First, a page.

Developing agile marketing in a VUCA environment
- 21 December 2016
- 1,220 views
Technology and innovation have touched all aspects of business and we are operating in a rapidly changing and complex world; a VUCA environment.
The term VUCA, which stands for 'volatility, uncertainty, complexity and ambiguity', originated in the US Army War College in the late 1990s, but spread to the business world as there are striking similarities in terms of rapid change and uncertainty. The digital age has helped to accelerate the evolution of business and disrupt the basic commercial principles we took for granted, like the idea that the world’s largest taxi service (Über) should own taxis and the world’s largest accommodation provider (Air BnB) should own real estate.
Marketing is not immune to disruption in today’s VUCA world. The way we serve, promote and communicate with both prospects and customers has radically changed over the past few years. More importantly, it will continue to evolve and the pace of change will continue to accelerate. Hence, the VUCA paradigm exists in marketing too. How do marketers remain agile in a world of uncertainty and ambiguity?
Foster the correct values
Ultimately, fostering the values of 'what if' and 'why not' will ensure the right kind of culture in a marketing department. It is imperative to promote a culture that rewards the correct behaviours and also rewards agility. However, developing these values begins with senior management as they will set the tone for the department and they will be the ones who will have to sell new ideas to other parts of the business.
Although it starts at the top, a company must be sure that these values run throughout all levels of the workforce. This starts with hiring agile and creative thinkers in the first place. It also means investing in the current workforce and retaining them through recognition and empowerment. For example, the sign-off process for posting social content at Innocent Drinks is “a very quick, almost non-existent one,” according to Joe McEwan, head of digital and communities. Once vetted as capable, content marketers are empowered to develop and share content under the Innocent Drinks brand.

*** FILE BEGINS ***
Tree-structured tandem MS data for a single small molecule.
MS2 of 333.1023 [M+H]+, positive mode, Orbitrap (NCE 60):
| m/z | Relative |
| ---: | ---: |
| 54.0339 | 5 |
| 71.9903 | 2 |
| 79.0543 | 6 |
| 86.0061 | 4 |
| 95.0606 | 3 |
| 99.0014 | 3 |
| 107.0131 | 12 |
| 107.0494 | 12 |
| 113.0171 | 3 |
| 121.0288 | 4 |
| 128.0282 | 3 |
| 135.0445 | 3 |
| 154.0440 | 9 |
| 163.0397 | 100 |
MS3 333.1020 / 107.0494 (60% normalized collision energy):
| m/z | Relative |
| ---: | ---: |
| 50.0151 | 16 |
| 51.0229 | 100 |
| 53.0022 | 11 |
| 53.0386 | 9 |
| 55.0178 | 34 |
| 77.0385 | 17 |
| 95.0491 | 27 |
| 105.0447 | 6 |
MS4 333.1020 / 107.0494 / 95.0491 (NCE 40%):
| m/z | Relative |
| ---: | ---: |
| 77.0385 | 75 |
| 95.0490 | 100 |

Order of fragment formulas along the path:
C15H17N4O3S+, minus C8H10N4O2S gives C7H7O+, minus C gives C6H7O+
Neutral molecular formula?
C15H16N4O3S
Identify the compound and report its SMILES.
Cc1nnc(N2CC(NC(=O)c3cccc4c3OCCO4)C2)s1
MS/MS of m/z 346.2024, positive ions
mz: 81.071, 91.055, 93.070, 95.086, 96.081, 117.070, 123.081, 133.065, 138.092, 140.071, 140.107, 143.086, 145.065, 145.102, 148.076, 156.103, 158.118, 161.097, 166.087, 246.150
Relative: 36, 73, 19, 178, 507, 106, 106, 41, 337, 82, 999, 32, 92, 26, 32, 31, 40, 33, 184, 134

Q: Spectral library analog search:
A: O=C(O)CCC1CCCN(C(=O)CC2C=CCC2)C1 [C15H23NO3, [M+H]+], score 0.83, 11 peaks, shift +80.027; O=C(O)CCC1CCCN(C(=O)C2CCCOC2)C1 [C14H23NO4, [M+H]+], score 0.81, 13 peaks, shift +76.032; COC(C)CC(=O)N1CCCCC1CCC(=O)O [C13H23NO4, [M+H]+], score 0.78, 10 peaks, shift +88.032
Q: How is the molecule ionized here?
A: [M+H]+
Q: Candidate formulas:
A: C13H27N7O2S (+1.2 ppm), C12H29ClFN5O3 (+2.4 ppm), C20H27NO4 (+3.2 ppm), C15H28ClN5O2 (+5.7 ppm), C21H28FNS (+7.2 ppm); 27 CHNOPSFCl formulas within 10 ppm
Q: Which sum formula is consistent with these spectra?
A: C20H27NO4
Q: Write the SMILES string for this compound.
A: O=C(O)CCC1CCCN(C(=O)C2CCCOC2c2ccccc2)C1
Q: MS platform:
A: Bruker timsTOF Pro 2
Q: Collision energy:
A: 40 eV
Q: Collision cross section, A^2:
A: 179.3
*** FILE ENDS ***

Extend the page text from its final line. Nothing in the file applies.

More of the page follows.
The adaptive advantage
Thriving in a world of uncertainty and complexity means being adaptive and having the clarity of vision to discern between a true paradigm shift and market noise. This is easiest done by collaborating with industry partners, agencies and start-ups to trial new technologies and new ways of marketing. After all, creativity is just the convergence of two ideas in a new way.
Take Pepsi Max’s Unbelievable campaign as an example. One experiential marketing idea they pursued was making an interactive bus shelter where aliens attacked and a giant octopus grabbed pedestrians off the streets of London. This required bold thinking, innovative technology and effective press coverage, and all this wouldn’t have been possible without the courage to trial something new and work with great partners to deliver the impossible.
Having an adaptive advantage also requires open-mindedness in new reward, commerce and payment models. A great example of this is Net-A-Porter’s shoppable print magazine. Customers who like a product within their glossy print magazine can scan the item and buy it online.
The affiliate marketing industry is also a great place for brands to trial new ideas and pay for them on a performance basis. Many great ideas have begun in the affiliate channel because fees charged are normally a percentage of sale, meaning there are low barriers to entry for both affiliates with good ideas and brands that want to trial them.
Ultimately, successful marketing derives from a brand’s ability be confident, flexible and bold. It’s about absorbing new ideas that may come from employees, partners or agencies, and being brave in trying them out. Brands that foster these values will thrive in volatility, uncertainty, complexity and ambiguity.
Greta Paa-Kerner is a course director for CIM. She is also an independent marketing consultant and a senior lecturer at Bucks Business School, which is part of Bucks New University.Back to all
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